<cd******@video tron.ca> wrote:
I would like to survey how widespread the usage of smart pointers in C++
code is today. Any anecdotal experience about the frequency of usage of
smart pointer for dynamic allocation in your own code or other people's code
you have come across would be appreciated.
How about "almost all the time"?

I couldn't begin to count the lines of code I had to refactor which
was written by a colleague who allocated character arrays with new[]
and invariably used plain delete instead of delete[] on the pointer,
simply forgot to delete at all, or his code was not exception safe
(meaning that delete was skipped if an exception was thrown). Believe
it or not, there are many programmers working in the real world who
have never heard of smart pointers.

Of course, I used std::string as often as possible, but there were
times when a non-const buffer was required. Now I would probably use
std::vector<cha r>, but this was before the standard required memory
allocation of vector to be contiguous (or before I knew about it<g>).

So I used either an array allocated on the stack if the size was known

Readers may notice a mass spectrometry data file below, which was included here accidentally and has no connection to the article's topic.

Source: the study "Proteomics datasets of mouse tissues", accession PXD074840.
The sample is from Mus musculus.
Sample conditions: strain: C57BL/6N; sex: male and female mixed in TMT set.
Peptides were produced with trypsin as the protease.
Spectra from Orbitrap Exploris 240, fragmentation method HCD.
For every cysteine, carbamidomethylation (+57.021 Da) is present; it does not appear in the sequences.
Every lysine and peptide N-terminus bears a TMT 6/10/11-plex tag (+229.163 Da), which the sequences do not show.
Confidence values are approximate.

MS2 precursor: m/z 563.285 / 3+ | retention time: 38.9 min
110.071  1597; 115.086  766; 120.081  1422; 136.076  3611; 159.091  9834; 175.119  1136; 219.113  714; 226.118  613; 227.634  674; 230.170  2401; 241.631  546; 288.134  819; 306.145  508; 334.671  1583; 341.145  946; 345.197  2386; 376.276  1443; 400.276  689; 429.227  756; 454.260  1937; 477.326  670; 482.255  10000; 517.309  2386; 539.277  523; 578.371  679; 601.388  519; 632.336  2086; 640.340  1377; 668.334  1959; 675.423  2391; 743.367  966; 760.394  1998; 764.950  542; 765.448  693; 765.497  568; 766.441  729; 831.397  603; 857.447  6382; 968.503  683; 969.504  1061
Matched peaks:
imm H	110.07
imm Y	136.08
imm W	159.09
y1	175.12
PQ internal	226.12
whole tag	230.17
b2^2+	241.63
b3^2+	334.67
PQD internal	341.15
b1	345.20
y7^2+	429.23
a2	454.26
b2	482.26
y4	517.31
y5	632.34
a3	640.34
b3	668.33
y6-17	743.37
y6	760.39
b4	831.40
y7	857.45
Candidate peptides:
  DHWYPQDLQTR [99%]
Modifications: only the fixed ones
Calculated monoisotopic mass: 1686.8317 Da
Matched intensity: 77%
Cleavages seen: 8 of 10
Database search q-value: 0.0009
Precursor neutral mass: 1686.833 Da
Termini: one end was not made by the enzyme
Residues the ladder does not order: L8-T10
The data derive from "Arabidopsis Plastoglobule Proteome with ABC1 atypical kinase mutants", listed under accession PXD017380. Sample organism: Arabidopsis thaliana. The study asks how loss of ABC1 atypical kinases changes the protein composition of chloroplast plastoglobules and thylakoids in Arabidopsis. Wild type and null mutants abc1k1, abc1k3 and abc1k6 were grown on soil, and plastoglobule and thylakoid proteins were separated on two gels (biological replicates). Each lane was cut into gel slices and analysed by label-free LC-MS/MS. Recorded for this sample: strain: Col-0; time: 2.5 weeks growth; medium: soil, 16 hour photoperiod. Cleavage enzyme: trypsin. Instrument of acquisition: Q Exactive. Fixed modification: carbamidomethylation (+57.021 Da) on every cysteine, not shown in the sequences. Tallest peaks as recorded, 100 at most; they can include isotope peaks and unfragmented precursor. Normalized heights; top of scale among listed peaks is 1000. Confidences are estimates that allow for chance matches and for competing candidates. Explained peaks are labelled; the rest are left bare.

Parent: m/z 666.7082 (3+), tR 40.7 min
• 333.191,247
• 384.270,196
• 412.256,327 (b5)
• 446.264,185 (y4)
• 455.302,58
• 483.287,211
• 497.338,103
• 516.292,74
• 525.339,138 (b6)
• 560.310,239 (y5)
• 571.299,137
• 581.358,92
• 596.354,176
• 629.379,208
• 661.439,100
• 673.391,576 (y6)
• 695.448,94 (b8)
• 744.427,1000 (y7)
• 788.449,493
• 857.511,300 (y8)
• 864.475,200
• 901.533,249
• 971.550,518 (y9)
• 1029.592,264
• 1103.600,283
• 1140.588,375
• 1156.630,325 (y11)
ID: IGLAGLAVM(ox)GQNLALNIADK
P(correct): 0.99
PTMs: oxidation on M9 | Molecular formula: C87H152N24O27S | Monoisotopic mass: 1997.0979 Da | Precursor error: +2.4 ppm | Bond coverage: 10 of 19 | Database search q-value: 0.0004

in advance; if not, we used a modified form of the "grin pointer"
written by Allan Griffiths (see:
http://www.octopull.demon.co.uk/arglib/). Essentially, I just added a
bool argument indicating whether plain delete or array delete should
be used, and since we only needed automatic deletion and didn't need
to copy them, I stripped out that part of the code.

The grin pointer was also used for implementing classes with the
"pimpl idiom" in cases where pointers to more than one implementation
class were kept as members and these needed to be allocated in the
constructor's initialization list. Grin works well on incomplete types
which are merely forward declared in the header and only included
later in the .cpp file.
I am also trying to identify the
likelihood nad frequency of scenarios where smart pointer solutions would
not be appropriate, i.e. for some reason such as performance or complexity.
Some smart pointers are inappropriate for use in containers, e.g.
std::auto_ptr<> .
Oh, and if you feel like mentioning your favourite smart pointer libraries
that would be appreciated as well!


I think the Boost library pretty much covers it all. But check out
Allan Griffith's site as well.

--
Bob Hairgrove
No**********@Ho me.com
Jul 22 '05 #9
Thank you everyone, the contributions on the smart pointers have been
consistently excellent, and extremely insightful!

Christopher Diggins
http://www.cdiggins.com
Jul 22 '05 #10